image of esben just piano player

Esben Just

Just is modest, peaceful. He had learned classical piano as a kid, then started exploring the blues, and a trip to a local record store brought him in touch with the music of James Booker. The very same Hans Knudsen had been over in New Orleans and connected the young Just to piano players Tom McDermott and the UK’s own export Jon Cleary. It wasn’t long before Just had to make his own trip to Louisiana where the love affair was cemented. His influential trio, Skipper Just Frost, started to make waves when their debut live album was well-received, and on the back of this Just became known as the sound of New Orleans piano in Denmark.

If you haven’t heard him then I recommend you head over to your favourite online platform and check out some of these trio recordings. Better still go to his website and order a CD or two. What marks Just out is how much original music he writes, and his willingness and bravery to embrace the Danish language as a medium for his art at least as often as English. Yes, you can also hear plenty of English lyrics, for example, check out the beautiful album simply entitled ‘Trio.’

Just has thoroughly absorbed the piano worlds of Dr John, James Booker and Professor Longhair and his output inhabits the funkier, soulful elements of the genre. He has worked with many visiting artists and is ‘first call’ for much of Scandinavia. He has performed as a sideman, and until the world went into its current lockdown status was about to embark on a solo tour of his own songwriting. He describes his position in life right now as happy, and we end up swapping New Orleans stories and discussing the inherent sadness that gave rise to such joyful music.

One of the younger piano players influenced and nurtured by both Knudsen and Just is Chris Copen. Chris and I hung out at his piano and talked about the history and the future. I was introduced to this 25-year-old as Christian Bundgaard, one of the things we discussed was his realisation that this was possibly not a zippy enough name on which to base an international career, hence the change. Chris has a great piano facility. His parents encouraged him and exposed him to much live blues music as a teenager, and the young artist realised that he was more fulfilled and truer to himself by diving deeper into the rich world of New Orleans piano than to try to work as a session man or to be seduced by the more mathematical world of contemporary jazz. As well as telling me that he’s always felt like an older soul he describes how the story of the notes and musical phrases is far more important to him than any theory or technique behind them.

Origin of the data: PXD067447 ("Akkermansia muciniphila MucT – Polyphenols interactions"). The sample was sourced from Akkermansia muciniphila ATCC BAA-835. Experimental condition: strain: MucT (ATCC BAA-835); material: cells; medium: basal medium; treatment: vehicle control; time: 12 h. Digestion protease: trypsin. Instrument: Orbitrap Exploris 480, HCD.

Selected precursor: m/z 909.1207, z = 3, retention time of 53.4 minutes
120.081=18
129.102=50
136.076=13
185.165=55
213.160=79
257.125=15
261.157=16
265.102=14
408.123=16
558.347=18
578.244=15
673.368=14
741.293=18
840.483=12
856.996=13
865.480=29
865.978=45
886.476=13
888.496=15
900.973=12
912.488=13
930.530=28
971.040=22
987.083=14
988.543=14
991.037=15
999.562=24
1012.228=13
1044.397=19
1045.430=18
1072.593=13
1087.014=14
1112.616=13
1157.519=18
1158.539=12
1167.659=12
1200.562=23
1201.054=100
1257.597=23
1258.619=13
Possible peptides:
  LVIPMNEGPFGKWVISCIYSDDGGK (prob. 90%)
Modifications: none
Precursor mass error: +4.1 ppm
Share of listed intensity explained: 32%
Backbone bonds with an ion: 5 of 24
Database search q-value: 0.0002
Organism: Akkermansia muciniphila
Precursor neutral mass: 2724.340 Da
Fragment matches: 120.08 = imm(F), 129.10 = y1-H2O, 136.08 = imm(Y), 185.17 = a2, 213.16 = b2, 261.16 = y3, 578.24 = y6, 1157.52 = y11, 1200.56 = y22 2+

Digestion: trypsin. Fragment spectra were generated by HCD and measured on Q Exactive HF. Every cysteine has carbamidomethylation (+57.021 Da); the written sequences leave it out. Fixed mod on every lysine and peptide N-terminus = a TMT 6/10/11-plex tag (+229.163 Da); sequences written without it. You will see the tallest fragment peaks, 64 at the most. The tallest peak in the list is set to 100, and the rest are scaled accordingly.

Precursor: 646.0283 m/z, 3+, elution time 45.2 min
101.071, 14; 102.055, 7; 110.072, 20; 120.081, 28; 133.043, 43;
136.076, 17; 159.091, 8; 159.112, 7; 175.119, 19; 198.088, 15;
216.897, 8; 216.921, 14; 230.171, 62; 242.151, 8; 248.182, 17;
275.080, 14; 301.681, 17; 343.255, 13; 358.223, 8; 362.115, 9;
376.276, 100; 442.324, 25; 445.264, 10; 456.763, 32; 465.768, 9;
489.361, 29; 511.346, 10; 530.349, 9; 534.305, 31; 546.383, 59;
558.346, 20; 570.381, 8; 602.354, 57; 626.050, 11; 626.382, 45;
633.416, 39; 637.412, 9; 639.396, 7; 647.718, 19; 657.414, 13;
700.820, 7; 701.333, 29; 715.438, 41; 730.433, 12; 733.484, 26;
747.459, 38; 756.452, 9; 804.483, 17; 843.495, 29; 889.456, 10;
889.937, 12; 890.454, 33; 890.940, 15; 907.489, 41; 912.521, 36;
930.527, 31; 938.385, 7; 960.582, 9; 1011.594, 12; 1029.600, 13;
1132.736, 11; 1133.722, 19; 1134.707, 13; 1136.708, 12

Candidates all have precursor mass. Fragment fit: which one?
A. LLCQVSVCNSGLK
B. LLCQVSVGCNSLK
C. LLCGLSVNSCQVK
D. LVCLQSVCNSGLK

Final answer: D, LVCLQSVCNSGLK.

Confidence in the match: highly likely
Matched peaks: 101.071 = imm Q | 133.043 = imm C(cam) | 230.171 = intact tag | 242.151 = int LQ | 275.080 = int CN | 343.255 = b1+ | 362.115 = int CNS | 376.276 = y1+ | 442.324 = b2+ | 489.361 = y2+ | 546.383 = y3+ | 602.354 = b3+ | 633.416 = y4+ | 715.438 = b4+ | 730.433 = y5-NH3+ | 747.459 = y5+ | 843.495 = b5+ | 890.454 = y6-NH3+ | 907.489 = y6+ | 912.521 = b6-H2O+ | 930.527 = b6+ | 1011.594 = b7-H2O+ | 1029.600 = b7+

Like Just, Copen has a rounded language based on the influential and known New Orleans legends, but he’s again keen to move this genre forward, to add something new and to make it his own. “Dr John was forever reinventing or re-stylising his sound on each record he made,” he tells me. He worked with contemporary producers and pursued interesting collaborations, both strategies that Copen seeks to embrace. He plays me some of his writing, it’s for a full band, and it has echoes of that rich voodoo sound Dr John was so known for, but it’s still Copen’s own and has darkness and funkiness in spades. What’s also worth mentioning about Copen is that he’s already recorded piano with the legendary John Boutté (that family again) out in the Crescent City (he’s been friends with John for some years now) and had plans in place to bring the artist over to Europe this summer. Sadly, these plans are a little on ice, at the moment, like so much live music.

Dom Pipkin playing Pixie by James Booker…

So, I can report that Denmark is doing well. What a vibrant and energetic piano and New Orleans blues scene there is there; so many talented and knowledgeable piano players spanning three generations; great bands, and from what I experienced a good level of engagement from a multi-age crowd. Check out some of these players (Emil Otto too) and watch out for their movements in the future. Until next time…

More Info – https://christianbundgaard.com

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More Info – https://www.dompipkin.co.uk